Why do the citizens of some countries make far fewer requests under Freedom of Information (FOI) laws than others? In a fascinating new paper, Sarah Holsen and Martial Pasquier from the Swiss Graduate School of Public Administration (IDHEAP) set out to address this puzzle.
Because many FOI laws are similar, we might assume that public use would be similar. But in comparing FOI requests per capita across seven countries — Canada, Ireland, Mexico, India, the U.K., Switzerland, and Germany — they found that far fewer requests are made in Switzerland and Germany.
In the last decade, 54 countries passed FOI laws. The global tally now stands in excess of 80 countries. But, as Holsen and Pasquier remind us, getting FOI laws on the books is one thing, getting people to use them is quite another. Mexico had 1.1 requests per 1,000 people in 2010; Canada had 1.05 per 1,000 people; the U.K., 0.72. But the equivalent figures for Switzerland and Germany in the same year were pitiful by comparison: 0.03 and 0.02 requests per 1,000 people, respectively. Put differently, citizens in the U.K. made requests almost 25 times more often than citizens in Switzerland and about 35 times more often than citizens in Germany.
The authors find that Switzerland and Germany’s use of FOI laws has remained low and static, whereas Ireland, Mexico, and the U.K. all had relatively high use from the beginning, with usage rates generally increasing in recent years. Canada had a more gradual increase after a slow start, while India initially had low usage, but then had an accelerated uptick in its request rate.
Surprisingly, there hasn’t been much research into why usage rates vary, though some hypotheses have been offered. One theory offered is that people quite simply won’t make requests when they don’t know they have the right to: a likely situation if new FOI laws aren’t widely publicized.
Naturally, this raises the question of why, in some countries, once hard struggles to get FOI laws onto the books have been won, there is such inadequate publicity. Indeed, Holsen and Pasquier conclude that a major reason why Switzerland and Germany have so few requests is because in both cases the law contained no requirement to promote it and there was little media interest in doing so.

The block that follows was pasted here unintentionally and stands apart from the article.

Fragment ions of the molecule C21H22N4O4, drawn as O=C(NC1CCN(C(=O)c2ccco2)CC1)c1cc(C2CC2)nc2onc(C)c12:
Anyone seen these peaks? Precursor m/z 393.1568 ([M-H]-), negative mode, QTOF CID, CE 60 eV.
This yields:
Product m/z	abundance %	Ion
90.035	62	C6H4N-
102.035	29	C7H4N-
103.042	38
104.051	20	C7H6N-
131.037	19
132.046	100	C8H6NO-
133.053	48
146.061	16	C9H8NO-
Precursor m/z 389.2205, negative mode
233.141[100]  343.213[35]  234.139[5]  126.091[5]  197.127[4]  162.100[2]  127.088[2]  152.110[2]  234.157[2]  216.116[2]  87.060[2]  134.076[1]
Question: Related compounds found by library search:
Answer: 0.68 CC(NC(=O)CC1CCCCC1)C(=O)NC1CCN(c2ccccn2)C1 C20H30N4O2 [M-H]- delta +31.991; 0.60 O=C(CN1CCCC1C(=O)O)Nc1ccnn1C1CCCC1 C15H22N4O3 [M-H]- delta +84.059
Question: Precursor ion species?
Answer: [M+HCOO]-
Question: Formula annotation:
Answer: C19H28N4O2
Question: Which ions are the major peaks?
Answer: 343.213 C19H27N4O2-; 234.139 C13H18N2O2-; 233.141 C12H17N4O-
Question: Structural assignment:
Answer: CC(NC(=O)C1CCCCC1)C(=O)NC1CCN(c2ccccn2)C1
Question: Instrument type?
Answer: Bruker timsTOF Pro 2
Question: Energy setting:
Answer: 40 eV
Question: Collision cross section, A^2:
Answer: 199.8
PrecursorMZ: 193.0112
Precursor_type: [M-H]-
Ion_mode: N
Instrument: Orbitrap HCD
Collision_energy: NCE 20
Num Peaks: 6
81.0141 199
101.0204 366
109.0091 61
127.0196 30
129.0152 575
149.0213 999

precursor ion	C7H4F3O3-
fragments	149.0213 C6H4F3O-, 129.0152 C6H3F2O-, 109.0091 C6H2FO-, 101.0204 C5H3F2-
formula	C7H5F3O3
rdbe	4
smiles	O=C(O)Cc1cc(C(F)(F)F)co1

In Switzerland, neither interest groups nor the media campaigned for the law or promoted it after it came into effect. In Germany, interest groups pushed for the law to be passed, but got scant media coverage for their efforts, with the media’s lack of interest continuing once the law was implemented.
By contrast, the U.K. Information Commissioner’s Office reports that in 2004, four years after the government passed its FOI law, 74% of the British population was aware of the law, rising to 85% in 2009. This can be attributed to the efforts of government, the media, and civil society. As legally mandated by law, the Information Commissioner publicized the law. The U.K.’s tabloid and broadsheet newspapers published over 5,500 FOI-related articles between 2005 and 2007. And interest groups and other civil society organizations such as the National Council for Voluntary Organisations and the Campaign for Freedom of Information raised awareness.
The authors also speculate about other possible explanations for the German and Swiss reluctance to use FOI laws. In both countries, citizens may more interested in local- or state-level information than federal information. In Switzerland, other ways to access information may reduce interest in using the FOI law. And, according to the authors, a culture of official secrecy (amtsgeheimnis) in Germany “inhibits the administration from willingly disclosing information.”
Nevertheless, the striking fact that in both countries so little was done to publicize these laws yields a simple but underappreciated lesson: if we want higher usage of new FOI laws by the public, it’s probably a good idea to promote them aggressively before and after they come into force — and not just by governments and information commissioners, but also by the media and civil society groups. Robert Hazell and his colleagues from the Constitution Unit at University College, London put it bluntly: “promotional measures […] are aspects of FOI legislation often missed but as important as access rights.”
— Tom Hannan
— Image Credit: Flickr | Cobalt123